Baby steps

Going through the beginner projects and observed something interesting. While doing the "Button" example if you leave the wire in input #2 but do not put the other end into the breadboard, the LED lights up as you wave your hand over the data wire.

Yes, I am a noob but this would be a simple way to demonstrate whatever is happening. I would like to know myself.

Thanks,

Paul

Interesting can you explain in more detail also describe your set up you might be haveing interferience

This is what I have done: http://arduino.cc/en/Tutorial/Button

If you remove the input wire that sends the signal to #2 Input from the breadboard I get this effect.

Paul

Thank you and happy Holidays.

Yes, I am a noob but this would be a simple way to demonstrate whatever is happening. I would like to know myself.

Search forum for 'floating input pin' and all will be explained.

Lefty

PaulH,

here are two of those search results:

http://www.arduino.cc/en/Tutorial/Button http://www.arduino.cc/cgi-bin/yabb2/YaBB.pl?num=1283944296

Thank you for the links.

Not knowing what a "floating point" is I had no idea what to search for.

Off to learn a little more.

Thanks again,

Paul

Not knowing what a “floating point” is I had no idea what to search for.

Please read carefully. Not floating point, that is a term for handling numbers with fractions (decimal points). Floating input pins is a hardware term talking about a specific electrical characteristics of a input pin.

Lefty

well floating pins mean that they are left not connected ! so they pick up electrical disturbances form here and there thats why they are called floating pins i.e not stable . to avois floating pins you should ground them

If you like that effect, you might also like this — the Theremin. It's doesn't operate on exactly the same principles, but the important characteristics are somewhat related.

Interesting can you explain in more detail also describe your set up you might be haveing interferience

Thank you and happy Holidays.

I can't help but think that there is a village somewhere missing its idiot.

@MakerMann - unless you can contribute or ask sensible, well-formed questions, please keep the noise posts down.

If you like that effect, you might also like this — the Theremin

How about an arduino theremin?
The capacitive sensing code was not written by me, but altered by me. (The
capacitive sensing program is interesting in its self). The origional code
was from here: http://www.arduino.cc/cgi-bin/yabb2/YaBB.pl?num=1171076259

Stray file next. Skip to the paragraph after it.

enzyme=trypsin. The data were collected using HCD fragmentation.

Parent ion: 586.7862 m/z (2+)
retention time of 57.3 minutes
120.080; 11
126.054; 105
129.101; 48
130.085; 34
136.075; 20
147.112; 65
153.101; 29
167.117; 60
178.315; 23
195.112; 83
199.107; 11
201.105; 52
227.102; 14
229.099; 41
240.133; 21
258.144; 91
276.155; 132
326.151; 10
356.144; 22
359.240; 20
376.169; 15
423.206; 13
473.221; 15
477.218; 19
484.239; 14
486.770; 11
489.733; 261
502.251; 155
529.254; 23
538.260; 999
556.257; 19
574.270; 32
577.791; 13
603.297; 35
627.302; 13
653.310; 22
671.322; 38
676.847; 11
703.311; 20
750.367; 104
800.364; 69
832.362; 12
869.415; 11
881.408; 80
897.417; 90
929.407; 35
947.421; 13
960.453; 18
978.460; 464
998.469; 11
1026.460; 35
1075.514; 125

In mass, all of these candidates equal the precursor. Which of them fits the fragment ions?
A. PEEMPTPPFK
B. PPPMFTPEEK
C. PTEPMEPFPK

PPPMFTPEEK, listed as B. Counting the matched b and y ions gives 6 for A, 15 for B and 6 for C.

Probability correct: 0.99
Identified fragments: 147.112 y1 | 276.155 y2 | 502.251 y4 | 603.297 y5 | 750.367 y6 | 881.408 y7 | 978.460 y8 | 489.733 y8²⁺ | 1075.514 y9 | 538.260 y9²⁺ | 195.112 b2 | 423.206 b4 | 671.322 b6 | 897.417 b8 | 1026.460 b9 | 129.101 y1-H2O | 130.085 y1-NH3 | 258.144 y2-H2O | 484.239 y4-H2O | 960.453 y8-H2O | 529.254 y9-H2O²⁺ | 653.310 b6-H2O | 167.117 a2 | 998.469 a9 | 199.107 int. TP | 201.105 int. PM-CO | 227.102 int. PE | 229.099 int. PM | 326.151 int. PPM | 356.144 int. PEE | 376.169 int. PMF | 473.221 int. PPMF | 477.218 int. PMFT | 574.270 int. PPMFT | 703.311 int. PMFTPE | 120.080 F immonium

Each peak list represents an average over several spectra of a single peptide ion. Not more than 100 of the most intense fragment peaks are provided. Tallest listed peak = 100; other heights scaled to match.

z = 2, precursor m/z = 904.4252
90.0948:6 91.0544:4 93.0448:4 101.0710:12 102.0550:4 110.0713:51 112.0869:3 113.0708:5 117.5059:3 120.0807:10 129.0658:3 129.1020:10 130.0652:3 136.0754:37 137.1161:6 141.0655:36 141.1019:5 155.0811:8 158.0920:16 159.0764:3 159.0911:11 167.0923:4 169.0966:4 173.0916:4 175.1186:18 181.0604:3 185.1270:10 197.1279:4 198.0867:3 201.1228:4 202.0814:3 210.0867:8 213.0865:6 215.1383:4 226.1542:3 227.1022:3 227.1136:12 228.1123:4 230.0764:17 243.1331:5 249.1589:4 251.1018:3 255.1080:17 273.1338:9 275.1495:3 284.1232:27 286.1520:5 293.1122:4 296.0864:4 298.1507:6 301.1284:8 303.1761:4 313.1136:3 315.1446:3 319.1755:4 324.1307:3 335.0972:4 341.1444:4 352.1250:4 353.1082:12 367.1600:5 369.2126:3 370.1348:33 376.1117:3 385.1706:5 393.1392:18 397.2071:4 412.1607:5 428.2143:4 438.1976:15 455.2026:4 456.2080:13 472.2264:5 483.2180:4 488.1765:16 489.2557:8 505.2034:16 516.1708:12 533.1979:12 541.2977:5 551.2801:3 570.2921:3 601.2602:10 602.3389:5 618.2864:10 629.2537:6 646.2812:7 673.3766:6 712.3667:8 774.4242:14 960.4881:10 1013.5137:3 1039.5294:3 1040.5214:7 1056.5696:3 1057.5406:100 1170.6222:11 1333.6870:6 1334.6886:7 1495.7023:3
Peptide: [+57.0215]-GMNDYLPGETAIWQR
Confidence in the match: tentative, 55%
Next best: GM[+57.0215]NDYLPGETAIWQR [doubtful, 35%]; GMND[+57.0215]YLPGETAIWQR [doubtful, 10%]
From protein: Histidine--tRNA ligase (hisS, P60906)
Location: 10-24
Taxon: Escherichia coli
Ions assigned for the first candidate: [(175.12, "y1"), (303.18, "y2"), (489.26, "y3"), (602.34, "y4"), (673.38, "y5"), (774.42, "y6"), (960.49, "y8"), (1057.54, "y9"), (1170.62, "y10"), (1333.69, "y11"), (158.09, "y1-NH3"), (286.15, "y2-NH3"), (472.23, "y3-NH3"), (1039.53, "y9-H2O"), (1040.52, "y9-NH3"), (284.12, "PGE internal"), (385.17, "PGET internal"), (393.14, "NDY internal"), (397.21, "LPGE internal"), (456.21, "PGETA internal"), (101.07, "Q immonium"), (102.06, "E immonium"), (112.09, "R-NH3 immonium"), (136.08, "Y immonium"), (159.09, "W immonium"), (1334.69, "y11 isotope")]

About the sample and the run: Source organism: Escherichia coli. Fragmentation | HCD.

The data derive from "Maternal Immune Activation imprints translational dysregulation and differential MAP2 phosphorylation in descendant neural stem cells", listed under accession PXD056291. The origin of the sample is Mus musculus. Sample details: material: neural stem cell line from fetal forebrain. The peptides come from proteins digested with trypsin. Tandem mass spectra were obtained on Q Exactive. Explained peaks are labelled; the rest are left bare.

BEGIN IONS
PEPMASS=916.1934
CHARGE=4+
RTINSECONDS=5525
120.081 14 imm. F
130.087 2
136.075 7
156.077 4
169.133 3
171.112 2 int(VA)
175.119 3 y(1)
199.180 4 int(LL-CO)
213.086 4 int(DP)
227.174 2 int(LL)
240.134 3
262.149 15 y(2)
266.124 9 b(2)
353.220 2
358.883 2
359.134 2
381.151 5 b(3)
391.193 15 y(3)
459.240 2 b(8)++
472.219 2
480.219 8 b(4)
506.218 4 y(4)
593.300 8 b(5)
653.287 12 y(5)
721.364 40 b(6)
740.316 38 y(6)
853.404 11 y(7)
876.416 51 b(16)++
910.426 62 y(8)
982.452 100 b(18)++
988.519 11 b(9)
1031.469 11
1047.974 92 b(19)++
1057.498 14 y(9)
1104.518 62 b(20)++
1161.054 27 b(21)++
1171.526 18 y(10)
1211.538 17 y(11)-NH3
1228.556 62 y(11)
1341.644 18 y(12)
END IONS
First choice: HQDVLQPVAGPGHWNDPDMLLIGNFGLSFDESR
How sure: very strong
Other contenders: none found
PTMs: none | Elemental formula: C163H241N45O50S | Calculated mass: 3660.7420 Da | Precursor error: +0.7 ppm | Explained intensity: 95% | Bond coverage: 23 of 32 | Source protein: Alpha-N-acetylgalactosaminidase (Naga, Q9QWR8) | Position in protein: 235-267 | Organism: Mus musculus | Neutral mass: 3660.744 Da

I haven’t tried building this theremin yet, but the code is here. Even if it
doesn’t work, it could be altered for other purposes…

// Fun with capacitive sensing and some machine code - for the Arduino (or Wiring Boards).
// Note that the machine code is based on Arduino Board and will probably require some changes for Wiring Board
// This works with a high value (1-10M) resistor between an output pin and an input pin.
// When the output pin changes it changes the state of the input pin in a time constant determined by R * C
// where R is the resistor and C is the capacitance of the pin plus any capacitance present at the sensor.
// It is possible when using this setup to see some variation in capacitance when one's hand is 3 to 4 inches from the sensors
// Try experimenting with larger sensors. Lower values of R will probably yield higher reliability.
// Use 1 M resistor (or less maybe) for absolute touch to activate.
// With a 10 M resistor the sensor will start to respond 1-2 inches away

// Setup
// Connect a 10M resistor between pins 8 and 9 on the Arduino Board
// Connect a small piece of alluminum or copper foil to a short wire and also connect it to pin 9

// Machine code and Port stuff from a forum post by ARP  http://www.arduino.cc/cgi-bin/yabb2/YaBB.pl?num=1169088394/0#0

int frequency;
const int tonePin = 2;
int  i;
unsigned int x, y;
float accum, fout, fval = .07;    // these are variables for a simple low-pass (smoothing) filter - fval of 1 = no filter - .001 = max filter

void setup() {
  pinMode(ledPin, OUTPUT);
 Serial.begin(9600);
 pinMode(tonePin, OUTPUT);     // output pin
 pinMode(8, OUTPUT);     // output pin
 pinMode(9, INPUT);      // input pin
 pinMode(10, OUTPUT);    // guard pin
 digitalWrite(10, LOW);  //could also be HIGH - don't use this pin for changing output though
}

void loop() {
 y = 0;        // clear out variables
 x = 0;

 for (i=0; i < 4 ; i++ ){       // do it four times to build up an average - not really neccessary but takes out some jitter
   digitalWrite(8, HIGH);                                      
   while (digitalRead(9) != 1)               
     x++;
   }
   delay(1);
   //  HIGH-to-LOW transition
   digitalWrite(8, LOW);              
   while(digitalRead(9) != 0 ){      // same as above port manipulation - only 20 times slower!
     y++;  
   }
   delay(1);
   
 fout =  (fval * (float)x) + ((1-fval) * accum);  // Easy smoothing filter "fval" determines amount of new data in fout
 accum = fout;  
  Serial.println( (long)fout, DEC);
  frequuency = map((long)fout, 0 1000, 100, 700);   //change values for the desired frequency (output) and min/max range (input)
  tone(tonePin, frequency);
  delay(1);
  noTone(tonePin);
}

Thanks for sharing